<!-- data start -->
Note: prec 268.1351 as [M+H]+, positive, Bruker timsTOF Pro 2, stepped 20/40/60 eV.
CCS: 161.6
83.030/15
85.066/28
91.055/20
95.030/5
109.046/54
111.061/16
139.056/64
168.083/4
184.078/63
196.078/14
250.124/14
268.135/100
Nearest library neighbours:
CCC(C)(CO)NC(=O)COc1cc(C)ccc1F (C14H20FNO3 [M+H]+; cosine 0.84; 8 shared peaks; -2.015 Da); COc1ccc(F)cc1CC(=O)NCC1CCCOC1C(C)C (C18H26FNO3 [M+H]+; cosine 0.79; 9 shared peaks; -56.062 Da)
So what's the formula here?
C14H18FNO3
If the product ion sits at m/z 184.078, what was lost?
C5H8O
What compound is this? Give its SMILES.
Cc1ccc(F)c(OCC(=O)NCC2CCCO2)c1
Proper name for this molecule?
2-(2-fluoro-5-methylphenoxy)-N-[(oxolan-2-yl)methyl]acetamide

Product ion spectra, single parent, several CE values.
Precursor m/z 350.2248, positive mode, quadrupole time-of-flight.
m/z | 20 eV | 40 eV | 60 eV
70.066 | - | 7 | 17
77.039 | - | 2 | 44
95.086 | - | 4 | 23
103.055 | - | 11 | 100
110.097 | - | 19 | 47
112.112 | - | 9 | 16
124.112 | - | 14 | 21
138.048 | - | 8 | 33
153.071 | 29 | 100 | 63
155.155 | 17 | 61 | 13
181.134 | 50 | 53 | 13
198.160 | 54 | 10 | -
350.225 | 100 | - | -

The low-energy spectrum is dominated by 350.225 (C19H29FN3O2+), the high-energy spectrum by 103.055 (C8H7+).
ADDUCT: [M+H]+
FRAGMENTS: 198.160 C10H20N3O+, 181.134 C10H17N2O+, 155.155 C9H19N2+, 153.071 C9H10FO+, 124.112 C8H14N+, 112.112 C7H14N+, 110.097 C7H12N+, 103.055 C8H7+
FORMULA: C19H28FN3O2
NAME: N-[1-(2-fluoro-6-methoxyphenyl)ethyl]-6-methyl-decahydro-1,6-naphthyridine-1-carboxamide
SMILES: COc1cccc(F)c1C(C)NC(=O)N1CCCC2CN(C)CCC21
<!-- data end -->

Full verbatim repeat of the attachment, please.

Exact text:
Note: prec 268.1351 as [M+H]+, positive, Bruker timsTOF Pro 2, stepped 20/40/60 eV.
CCS: 161.6
83.030/15
85.066/28
91.055/20
95.030/5
109.046/54
111.061/16
139.056/64
168.083/4
184.078/63
196.078/14
250.124/14
268.135/100
Nearest library neighbours:
CCC(C)(CO)NC(=O)COc1cc(C)ccc1F (C14H20FNO3 [M+H]+; cosine 0.84; 8 shared peaks; -2.015 Da); COc1ccc(F)cc1CC(=O)NCC1CCCOC1C(C)C (C18H26FNO3 [M+H]+; cosine 0.79; 9 shared peaks; -56.062 Da)
So what's the formula here?
C14H18FNO3
If the product ion sits at m/z 184.078, what was lost?
C5H8O
What compound is this? Give its SMILES.
Cc1ccc(F)c(OCC(=O)NCC2CCCO2)c1
Proper name for this molecule?
2-(2-fluoro-5-methylphenoxy)-N-[(oxolan-2-yl)methyl]acetamide

Product ion spectra, single parent, several CE values.
Precursor m/z 350.2248, positive mode, quadrupole time-of-flight.
m/z | 20 eV | 40 eV | 60 eV
70.066 | - | 7 | 17
77.039 | - | 2 | 44
95.086 | - | 4 | 23
103.055 | - | 11 | 100
110.097 | - | 19 | 47
112.112 | - | 9 | 16
124.112 | - | 14 | 21
138.048 | - | 8 | 33
153.071 | 29 | 100 | 63
155.155 | 17 | 61 | 13
181.134 | 50 | 53 | 13
198.160 | 54 | 10 | -
350.225 | 100 | - | -

The low-energy spectrum is dominated by 350.225 (C19H29FN3O2+), the high-energy spectrum by 103.055 (C8H7+).
ADDUCT: [M+H]+
FRAGMENTS: 198.160 C10H20N3O+, 181.134 C10H17N2O+, 155.155 C9H19N2+, 153.071 C9H10FO+, 124.112 C8H14N+, 112.112 C7H14N+, 110.097 C7H12N+, 103.055 C8H7+
FORMULA: C19H28FN3O2
NAME: N-[1-(2-fluoro-6-methoxyphenyl)ethyl]-6-methyl-decahydro-1,6-naphthyridine-1-carboxamide
SMILES: COc1cccc(F)c1C(C)NC(=O)N1CCCC2CN(C)CCC21